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Why does Butane burn blue? From my (very) basic understanding of chemistry, carbon and hydrogen do not burn blue, their radiation spectra are different-so why should the combination burn blue? Please elaborate as much as possible, about bonds, orbitals, electrons, and the like!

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The blue flame from butane (or many other hydrocarbons) is due to the complete combustion of the gas. From the Wikipedia article Flame color it mentions,

In the most common type of flame, hydrocarbon flames, the most important factor determining color is oxygen supply and the extent of fuel-oxygen pre-mixing, which determines the rate of combustion and thus the temperature and reaction paths, thereby producing different color hues.

Specifically, making the link to the common tool in the laboratory, a Bunsen Burner, which typically has two 'types of flame (as seen below):

enter image description here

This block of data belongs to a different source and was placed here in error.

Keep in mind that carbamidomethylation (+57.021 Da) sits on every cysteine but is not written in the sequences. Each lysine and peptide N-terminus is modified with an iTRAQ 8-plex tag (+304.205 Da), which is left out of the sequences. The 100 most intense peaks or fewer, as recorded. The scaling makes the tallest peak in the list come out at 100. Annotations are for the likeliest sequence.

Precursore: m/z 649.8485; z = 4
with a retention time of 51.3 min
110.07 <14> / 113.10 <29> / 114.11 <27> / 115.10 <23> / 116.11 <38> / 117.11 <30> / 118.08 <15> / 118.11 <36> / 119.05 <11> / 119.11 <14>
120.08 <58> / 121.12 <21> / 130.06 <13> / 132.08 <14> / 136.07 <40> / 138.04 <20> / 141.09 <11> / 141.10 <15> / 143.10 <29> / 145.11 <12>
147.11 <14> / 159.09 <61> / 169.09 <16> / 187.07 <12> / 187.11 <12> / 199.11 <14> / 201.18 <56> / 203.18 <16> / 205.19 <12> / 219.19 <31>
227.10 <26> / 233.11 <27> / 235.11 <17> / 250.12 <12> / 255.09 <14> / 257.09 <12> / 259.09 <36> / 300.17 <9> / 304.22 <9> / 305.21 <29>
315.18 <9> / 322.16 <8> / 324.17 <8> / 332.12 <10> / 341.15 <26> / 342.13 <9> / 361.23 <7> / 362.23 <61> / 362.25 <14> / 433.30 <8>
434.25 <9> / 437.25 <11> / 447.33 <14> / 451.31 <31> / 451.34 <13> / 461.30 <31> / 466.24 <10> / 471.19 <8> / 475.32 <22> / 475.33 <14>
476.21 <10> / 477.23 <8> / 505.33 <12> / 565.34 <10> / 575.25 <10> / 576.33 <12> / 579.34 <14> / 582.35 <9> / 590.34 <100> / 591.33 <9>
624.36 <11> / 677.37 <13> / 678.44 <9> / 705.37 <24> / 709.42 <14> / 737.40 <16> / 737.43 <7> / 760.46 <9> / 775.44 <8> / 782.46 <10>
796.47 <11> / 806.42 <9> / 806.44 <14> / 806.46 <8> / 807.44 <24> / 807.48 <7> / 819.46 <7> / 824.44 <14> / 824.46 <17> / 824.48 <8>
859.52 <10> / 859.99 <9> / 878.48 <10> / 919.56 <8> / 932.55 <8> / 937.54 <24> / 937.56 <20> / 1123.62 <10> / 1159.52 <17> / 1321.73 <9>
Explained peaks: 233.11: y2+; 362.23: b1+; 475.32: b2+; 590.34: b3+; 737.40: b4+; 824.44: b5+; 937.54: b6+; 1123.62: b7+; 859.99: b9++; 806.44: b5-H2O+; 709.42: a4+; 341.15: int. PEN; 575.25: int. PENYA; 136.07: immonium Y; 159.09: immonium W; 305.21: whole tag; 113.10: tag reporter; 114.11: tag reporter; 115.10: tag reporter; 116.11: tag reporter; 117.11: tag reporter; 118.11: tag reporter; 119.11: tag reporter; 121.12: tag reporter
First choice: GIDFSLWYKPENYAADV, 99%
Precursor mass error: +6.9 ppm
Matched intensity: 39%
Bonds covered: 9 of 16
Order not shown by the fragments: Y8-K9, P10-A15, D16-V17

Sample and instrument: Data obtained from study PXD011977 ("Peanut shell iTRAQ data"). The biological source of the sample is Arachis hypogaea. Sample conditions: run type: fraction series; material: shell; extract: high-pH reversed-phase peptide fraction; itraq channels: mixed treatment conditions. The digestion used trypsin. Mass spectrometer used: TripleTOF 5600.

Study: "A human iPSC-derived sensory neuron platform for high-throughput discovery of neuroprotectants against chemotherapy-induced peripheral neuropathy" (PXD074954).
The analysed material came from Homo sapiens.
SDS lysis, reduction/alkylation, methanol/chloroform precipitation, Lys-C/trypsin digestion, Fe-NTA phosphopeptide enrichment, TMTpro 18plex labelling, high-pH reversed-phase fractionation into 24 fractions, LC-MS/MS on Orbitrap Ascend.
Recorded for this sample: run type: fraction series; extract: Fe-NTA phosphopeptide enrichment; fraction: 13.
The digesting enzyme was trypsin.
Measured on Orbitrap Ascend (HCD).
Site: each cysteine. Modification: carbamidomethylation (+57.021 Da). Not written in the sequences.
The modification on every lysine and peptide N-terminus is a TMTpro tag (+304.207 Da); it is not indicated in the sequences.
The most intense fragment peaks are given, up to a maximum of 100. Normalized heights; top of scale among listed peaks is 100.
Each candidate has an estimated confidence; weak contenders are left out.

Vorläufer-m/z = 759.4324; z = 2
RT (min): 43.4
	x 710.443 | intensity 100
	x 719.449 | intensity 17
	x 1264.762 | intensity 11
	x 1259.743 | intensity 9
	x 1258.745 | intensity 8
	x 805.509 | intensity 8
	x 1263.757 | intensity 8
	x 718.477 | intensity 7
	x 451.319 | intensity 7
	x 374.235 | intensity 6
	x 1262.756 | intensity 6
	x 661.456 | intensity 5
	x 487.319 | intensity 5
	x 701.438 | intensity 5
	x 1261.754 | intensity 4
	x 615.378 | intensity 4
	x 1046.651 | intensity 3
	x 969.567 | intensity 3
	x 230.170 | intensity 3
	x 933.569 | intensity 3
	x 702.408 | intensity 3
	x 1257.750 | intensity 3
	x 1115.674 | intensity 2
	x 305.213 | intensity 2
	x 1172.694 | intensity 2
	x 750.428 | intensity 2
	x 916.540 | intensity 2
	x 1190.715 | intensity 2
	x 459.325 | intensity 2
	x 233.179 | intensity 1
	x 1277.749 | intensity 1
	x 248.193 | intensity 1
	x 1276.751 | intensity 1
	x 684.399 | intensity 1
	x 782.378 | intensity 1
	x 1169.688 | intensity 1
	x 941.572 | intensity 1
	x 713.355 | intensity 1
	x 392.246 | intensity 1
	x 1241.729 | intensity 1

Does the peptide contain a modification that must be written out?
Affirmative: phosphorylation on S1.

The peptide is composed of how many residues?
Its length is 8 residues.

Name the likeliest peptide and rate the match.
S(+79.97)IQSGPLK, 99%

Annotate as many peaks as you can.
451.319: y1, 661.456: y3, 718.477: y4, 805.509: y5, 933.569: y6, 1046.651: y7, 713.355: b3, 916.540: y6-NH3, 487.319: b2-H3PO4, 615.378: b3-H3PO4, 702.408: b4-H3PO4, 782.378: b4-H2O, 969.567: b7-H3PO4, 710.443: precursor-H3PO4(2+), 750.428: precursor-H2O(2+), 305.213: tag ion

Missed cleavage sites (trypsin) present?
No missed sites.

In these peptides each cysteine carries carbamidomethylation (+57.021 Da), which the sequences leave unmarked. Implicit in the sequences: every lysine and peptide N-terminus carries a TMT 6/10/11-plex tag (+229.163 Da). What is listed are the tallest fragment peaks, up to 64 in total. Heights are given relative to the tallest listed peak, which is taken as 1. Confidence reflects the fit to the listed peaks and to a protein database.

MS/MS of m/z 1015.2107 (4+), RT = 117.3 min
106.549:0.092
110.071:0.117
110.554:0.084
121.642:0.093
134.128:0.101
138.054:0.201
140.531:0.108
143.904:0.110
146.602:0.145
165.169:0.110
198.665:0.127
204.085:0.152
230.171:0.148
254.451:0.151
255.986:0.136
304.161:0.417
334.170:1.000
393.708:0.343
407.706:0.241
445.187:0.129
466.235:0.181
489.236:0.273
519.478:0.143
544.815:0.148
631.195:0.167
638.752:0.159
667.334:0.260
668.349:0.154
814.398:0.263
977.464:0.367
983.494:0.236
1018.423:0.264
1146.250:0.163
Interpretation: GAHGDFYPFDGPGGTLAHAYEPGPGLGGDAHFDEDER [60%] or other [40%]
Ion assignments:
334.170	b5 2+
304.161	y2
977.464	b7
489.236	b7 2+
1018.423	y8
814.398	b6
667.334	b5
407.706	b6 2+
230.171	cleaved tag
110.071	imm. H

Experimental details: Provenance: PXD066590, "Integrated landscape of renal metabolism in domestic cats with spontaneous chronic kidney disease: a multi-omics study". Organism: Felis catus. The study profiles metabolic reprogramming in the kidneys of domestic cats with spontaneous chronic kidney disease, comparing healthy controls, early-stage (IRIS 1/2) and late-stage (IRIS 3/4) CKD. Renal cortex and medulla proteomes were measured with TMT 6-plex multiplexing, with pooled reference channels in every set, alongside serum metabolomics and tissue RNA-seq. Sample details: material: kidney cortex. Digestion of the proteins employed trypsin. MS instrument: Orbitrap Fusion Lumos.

Image Source - which states that:

The Bunsen Burners we use at school use a mixture of alkane gases like propane and butane

The yellow flame is from an incomplete combustion, producing $\ce{CO}$ and the colour is due to (according to the Wikipedia article):

incandescence of very fine soot particles that are produced in the flame.

With more oxygen, a complete combustion of butane is possible (without the soot):

$$\ce{2C4H10 +13O2 -> 8CO2 + 10H2O}$$

Which provides

enough energy to excite and ionize gas molecules in the flame.

and the blue flame colour is due to the

emission of excited molecular radicals in the flame, which emit most of their light well below ~565 nanometers in the blue and green regions of the visible spectrum.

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The blue color is the Swan lines' emission of $\ce{C2}$. Rather than acetylene diradical it is more likely to be the olefin singlet dicarbene,

enter image description here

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